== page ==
|Hackers use compromised zombie computers to launch denial of service attacks.|
Experts at SophosLabs™, Sophos's global network of virus, spyware and spam analysis centers, have welcomed news reports that authorities in Russia have jailed a gang who blackmailed online companies through distributed denial-of-service (DDoS) attacks.
The gang is said to have extorted more than $4 million from British companies after threatening to attack their websites, making them inaccessible to the outside world. Online casinos and betting websites were targeted by the group, who used compromised zombie computers to launch the denial-of-service attacks.
Ivan Maksakov, Alexander Petrov, and Denis Stepanov were each sentenced to 8 years in prison and a $3,700 fine.
Victims of the online blackmail gang included Canbet Sports Bookmakers, who refused to pay a $10,000 ransom demand and found their website had been taken out of action by the hackers during the Breeders' Cup Races, losing them more than $200,000 in lost business for every day of downtime.
According to prosecutors, the gang made over 50 similar blackmail attacks in 30 different countries during their six months of activity.
"Malicious DDoS attacks on commercial websites can cause serious financial damage to the businesses affected, and are a major nuisance to internet users," said Graham Cluley, senior technology consultant at Sophos. "These sentences should send a strong message to other internet hackers considering online blackmail that they can expect stiff sentences if caught. However, many gangs may believe that the relative anonymity of the internet gives them carte blanche to carry on. All computer users should ensure that they have secure defenses in place to protect against abuse like this."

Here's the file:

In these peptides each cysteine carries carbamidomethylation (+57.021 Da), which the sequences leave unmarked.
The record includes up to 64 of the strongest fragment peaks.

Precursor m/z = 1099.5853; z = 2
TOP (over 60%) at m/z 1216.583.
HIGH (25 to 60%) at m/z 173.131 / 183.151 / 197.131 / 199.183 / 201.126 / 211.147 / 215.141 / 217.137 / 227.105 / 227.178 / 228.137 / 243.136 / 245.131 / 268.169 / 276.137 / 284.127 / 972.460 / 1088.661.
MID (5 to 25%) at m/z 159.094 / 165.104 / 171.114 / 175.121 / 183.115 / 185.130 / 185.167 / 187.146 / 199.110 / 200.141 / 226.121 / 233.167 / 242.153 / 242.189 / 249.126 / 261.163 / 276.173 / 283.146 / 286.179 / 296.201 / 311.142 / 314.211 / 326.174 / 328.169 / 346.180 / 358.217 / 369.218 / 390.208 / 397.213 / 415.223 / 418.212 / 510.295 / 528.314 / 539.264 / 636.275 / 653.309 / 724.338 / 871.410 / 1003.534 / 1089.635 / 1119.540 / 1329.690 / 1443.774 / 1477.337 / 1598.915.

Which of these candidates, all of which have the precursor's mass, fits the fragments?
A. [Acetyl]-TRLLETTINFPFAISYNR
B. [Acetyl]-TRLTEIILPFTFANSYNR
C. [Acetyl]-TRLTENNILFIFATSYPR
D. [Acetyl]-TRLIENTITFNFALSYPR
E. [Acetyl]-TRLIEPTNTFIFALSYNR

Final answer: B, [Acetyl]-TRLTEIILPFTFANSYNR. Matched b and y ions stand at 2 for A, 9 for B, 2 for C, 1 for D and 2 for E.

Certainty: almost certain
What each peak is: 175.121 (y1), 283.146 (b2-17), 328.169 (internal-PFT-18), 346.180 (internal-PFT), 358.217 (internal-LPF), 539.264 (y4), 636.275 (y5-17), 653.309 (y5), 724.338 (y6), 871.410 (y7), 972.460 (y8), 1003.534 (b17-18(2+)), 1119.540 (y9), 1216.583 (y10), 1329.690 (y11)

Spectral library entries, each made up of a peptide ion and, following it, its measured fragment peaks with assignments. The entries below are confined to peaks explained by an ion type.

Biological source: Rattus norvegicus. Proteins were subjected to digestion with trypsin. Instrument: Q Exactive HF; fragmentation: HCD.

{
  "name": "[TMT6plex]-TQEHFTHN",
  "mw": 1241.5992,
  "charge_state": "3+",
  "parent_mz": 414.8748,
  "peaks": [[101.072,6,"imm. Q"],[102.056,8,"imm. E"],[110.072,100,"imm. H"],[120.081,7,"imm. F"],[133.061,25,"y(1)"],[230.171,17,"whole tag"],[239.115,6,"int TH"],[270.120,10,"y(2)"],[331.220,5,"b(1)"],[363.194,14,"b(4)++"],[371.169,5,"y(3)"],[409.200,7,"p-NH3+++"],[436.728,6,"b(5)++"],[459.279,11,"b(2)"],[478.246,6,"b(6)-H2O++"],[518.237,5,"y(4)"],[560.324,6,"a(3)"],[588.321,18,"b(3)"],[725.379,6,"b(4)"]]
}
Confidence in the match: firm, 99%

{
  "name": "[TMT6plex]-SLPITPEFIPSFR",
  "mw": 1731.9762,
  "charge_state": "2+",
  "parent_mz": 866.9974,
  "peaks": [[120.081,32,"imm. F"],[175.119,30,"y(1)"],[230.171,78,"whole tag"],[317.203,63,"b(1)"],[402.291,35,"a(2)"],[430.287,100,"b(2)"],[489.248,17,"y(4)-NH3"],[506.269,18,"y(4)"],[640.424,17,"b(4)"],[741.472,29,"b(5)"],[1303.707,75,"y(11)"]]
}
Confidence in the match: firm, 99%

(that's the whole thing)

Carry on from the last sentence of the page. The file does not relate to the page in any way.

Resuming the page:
Russian authorities worked with the UK National High Tech Crime Unit, Interpol, and FBI worked together to apprehend the gang.
"News like this should encourage companies who are the victims of attempted blackmail over the net that they shouldn't pay up, but instead report the crime to the relevant authorities," continued Cluley. "Businesses who pay up are only encouraging hackers to try and extort more money in future."
Zombie computers - are your PCs under someone else's control?
Zombie computers can be used by criminal hackers to launch distributed denial-of-service attacks, spread spam messages or to steal confidential information. SophosLabs estimates that more than 60 percent of all spam today originates from zombie computers.
As spammers become more aggressive, collaborating with virus writers to create armies of zombie computers, legitimate organizations with hijacked computers are being identified as a source of spam. This not only harms the organization's reputation, but can also cause the company's email to be blocked by others.
Sophos ZombieAlert™ advises service subscribers when any computer on their network is found to have sent spam to Sophos's extensive global network of spam traps, and provides rapid notification to customers if their Internet Protocol (IP) addresses are listed in public Domain Name Server Block Lists (DNSBL). This information helps customers locate, disinfect, and protect these systems from future attacks.
Sophos continues to recommend that computer users ensure their anti-virus software is up-to-date, and that companies protect themselves with a consolidated solution which can defend them from the threats of viruses, spyware and spam.
Sophos is headquartered in Boston, US and Oxford, UK. More information is available at www.sophos.com.